Monday, 21 March 2011


Recently heard the word Syzygy referred to in the context of the close approach of Earth's moon, or 'Perigee Syzygy'. The only other time I'd come across this word (No, I don't follow the X-Files) was in Joe Haldeman's 'All my sins remembered', so I did a little digging.

Here are the main definitions;
  1. (astronomy) A kind of unity, namely an alignment of three celestial bodies (for example, the Sun, Earth, and Moon) such that one body is directly between the other two, such as occurs at an eclipse
  2. (psychology) An archetypal pairing of contrasexual opposites, symbolizing the communication of the conscious and unconscious minds
  3. (mathematics) A relation between generators of a module
  4. (medicine) The fusion of some or all of the organs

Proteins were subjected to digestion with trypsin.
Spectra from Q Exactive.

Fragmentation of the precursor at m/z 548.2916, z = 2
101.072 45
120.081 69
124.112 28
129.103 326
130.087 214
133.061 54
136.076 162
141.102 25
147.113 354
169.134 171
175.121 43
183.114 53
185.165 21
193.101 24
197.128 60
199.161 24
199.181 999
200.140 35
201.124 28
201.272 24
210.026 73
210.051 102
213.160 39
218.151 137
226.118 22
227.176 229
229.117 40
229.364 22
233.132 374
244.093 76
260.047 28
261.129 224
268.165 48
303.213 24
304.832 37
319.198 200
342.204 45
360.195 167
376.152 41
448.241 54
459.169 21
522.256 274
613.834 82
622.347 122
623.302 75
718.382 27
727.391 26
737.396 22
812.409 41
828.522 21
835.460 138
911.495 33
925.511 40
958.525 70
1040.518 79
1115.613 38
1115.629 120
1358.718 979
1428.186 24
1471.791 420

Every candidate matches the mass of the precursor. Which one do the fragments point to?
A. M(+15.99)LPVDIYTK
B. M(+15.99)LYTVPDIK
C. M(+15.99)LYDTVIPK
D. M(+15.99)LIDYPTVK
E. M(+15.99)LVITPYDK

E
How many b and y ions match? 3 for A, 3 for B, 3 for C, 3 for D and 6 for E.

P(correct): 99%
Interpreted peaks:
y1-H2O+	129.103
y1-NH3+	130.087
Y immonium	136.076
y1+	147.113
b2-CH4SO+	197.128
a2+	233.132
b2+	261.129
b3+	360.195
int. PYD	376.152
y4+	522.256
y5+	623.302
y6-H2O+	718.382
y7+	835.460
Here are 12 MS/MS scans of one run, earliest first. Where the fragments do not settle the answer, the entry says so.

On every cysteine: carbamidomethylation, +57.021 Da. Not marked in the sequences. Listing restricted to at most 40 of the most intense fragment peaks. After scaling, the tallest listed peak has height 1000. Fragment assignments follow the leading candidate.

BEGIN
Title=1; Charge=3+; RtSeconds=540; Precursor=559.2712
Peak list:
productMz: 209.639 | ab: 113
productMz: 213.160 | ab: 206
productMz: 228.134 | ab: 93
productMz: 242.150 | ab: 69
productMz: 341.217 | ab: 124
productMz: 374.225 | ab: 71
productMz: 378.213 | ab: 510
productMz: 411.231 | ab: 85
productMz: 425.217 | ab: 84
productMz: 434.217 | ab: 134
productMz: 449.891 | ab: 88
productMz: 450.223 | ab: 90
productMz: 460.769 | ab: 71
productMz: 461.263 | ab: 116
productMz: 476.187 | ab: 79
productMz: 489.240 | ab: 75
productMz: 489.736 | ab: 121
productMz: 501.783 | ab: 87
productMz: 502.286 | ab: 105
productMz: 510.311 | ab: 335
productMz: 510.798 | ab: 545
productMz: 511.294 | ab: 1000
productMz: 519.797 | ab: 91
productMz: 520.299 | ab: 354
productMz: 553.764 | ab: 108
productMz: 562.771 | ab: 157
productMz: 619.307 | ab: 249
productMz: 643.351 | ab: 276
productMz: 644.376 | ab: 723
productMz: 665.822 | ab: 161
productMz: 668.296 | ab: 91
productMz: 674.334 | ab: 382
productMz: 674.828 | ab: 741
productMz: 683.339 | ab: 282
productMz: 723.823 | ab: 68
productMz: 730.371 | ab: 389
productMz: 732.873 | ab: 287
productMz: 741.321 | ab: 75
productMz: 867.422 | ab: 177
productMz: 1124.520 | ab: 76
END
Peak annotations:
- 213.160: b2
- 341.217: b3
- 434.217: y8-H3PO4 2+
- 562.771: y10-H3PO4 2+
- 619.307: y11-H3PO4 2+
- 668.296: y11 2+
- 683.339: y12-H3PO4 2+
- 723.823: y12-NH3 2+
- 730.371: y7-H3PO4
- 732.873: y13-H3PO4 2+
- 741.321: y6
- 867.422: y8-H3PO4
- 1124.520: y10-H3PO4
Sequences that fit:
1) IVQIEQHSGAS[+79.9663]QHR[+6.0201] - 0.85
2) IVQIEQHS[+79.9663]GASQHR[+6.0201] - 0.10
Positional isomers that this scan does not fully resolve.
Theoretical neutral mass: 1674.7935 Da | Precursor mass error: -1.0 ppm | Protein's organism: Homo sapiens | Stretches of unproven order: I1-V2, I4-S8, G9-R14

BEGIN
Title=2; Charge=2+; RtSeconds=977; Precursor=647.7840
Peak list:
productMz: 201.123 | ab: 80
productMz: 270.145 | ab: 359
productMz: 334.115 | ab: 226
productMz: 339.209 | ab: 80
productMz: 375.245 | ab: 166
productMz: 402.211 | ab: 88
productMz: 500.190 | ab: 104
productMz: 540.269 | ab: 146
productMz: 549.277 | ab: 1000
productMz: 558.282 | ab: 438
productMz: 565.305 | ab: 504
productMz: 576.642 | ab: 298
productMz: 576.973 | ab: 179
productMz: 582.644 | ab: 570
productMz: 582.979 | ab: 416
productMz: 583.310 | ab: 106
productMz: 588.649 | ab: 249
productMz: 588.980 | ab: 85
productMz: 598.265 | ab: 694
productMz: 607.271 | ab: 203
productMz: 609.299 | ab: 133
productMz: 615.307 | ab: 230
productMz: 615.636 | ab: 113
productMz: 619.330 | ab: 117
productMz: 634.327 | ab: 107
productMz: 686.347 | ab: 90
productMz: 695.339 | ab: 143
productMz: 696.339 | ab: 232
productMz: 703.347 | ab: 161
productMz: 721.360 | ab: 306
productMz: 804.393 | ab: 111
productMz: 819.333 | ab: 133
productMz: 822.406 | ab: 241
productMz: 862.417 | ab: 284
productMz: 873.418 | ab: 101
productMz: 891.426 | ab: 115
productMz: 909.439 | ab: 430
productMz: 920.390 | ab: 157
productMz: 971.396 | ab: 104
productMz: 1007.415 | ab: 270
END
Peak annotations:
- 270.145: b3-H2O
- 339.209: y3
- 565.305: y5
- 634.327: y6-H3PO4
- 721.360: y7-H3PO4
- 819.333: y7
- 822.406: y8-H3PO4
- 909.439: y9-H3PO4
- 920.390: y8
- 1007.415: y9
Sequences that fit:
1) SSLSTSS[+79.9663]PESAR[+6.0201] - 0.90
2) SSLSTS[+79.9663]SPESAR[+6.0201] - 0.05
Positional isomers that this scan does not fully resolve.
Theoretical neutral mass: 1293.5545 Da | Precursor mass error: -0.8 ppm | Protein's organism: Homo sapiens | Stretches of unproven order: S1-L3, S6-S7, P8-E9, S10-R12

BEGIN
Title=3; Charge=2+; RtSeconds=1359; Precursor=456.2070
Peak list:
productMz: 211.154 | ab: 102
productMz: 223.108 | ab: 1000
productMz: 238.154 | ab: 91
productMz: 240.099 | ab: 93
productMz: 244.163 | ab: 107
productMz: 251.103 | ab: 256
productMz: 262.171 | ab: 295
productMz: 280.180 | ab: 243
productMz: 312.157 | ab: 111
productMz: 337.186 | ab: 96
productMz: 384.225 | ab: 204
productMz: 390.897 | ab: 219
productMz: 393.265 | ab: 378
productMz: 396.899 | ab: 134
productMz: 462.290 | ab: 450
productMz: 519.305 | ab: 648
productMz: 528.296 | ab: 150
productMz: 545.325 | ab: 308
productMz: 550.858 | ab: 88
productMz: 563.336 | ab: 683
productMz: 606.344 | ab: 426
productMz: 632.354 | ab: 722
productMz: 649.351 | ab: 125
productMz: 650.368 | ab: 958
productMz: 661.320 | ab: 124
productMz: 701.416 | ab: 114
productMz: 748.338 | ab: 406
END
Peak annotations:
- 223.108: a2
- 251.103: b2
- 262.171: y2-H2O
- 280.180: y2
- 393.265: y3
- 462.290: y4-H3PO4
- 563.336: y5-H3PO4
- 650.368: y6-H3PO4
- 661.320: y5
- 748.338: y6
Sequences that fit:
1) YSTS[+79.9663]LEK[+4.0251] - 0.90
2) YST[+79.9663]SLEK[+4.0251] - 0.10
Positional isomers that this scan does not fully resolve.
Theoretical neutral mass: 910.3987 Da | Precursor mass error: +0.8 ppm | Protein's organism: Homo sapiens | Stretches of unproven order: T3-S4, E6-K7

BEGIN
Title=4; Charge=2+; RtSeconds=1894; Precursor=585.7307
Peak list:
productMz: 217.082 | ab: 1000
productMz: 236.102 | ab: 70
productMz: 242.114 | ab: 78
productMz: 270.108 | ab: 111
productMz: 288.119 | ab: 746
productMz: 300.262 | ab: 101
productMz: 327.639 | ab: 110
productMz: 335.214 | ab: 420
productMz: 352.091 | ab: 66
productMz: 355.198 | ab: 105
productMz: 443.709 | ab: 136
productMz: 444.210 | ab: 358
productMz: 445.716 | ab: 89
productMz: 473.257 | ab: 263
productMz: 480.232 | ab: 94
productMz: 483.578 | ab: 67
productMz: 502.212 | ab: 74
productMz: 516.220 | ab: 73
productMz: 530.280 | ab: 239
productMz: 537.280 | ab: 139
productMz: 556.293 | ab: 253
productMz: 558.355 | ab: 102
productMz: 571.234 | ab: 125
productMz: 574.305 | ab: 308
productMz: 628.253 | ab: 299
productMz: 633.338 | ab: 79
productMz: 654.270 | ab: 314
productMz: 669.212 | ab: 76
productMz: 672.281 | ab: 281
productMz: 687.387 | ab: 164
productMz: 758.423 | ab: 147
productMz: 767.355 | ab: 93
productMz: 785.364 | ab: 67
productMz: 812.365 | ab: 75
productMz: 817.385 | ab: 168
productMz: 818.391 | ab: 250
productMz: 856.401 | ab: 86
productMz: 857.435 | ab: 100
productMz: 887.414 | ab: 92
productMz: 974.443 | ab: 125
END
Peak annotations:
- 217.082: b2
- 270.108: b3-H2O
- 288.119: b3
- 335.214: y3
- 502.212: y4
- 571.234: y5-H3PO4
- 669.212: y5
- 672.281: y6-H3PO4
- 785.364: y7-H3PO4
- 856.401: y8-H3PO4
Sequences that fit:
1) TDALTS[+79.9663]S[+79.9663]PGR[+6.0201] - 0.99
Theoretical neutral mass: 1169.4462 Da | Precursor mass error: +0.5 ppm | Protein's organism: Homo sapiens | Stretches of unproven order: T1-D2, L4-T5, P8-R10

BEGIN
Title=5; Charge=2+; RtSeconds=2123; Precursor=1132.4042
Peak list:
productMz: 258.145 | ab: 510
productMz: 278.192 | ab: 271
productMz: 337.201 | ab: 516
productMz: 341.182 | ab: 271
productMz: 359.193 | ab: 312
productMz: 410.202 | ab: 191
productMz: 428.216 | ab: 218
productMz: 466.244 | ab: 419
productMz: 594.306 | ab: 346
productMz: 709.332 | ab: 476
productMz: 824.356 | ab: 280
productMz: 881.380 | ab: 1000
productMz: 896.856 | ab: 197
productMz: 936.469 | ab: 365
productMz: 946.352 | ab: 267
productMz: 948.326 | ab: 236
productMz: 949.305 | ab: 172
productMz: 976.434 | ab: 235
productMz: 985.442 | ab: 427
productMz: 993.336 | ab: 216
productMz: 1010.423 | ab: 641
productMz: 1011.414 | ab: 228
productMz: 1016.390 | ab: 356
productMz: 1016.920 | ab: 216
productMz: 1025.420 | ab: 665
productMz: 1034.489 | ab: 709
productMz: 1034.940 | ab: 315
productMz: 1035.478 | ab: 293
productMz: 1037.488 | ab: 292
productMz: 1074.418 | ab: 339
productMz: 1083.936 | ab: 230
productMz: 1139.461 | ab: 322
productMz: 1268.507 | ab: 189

5. (zoology) The association of two protozoa end-to-end or laterally for the purpose of asexual exchange of genetic material
  6. (zoology) The pairing of chromosomes in meiosis
  7. (Literature) In ancient prosody, a group or combination of two feet. Ancient metricians varied in their use of this term. Some use it regularly for a dipody or (dipodic) measure. Others call a tautopody, or double foot, a dipody, but a combination of two different feet a syzygy. Some, accordingly, giving the name syzygy to tetrasyllabic feet (regarded by them as composed of two dissyllabic feet), speak of an iambic or a trochaic line as measured by dipodies, but an Ionic line as measured by syzygies—that is, by single Ionics considered as combinations of trochees and pyrrhics. A peculiar use is the restriction of the term syzygy to compound feet of five or six syllables.

Yes, it's a good ten dollar word, but not one I'd care to use.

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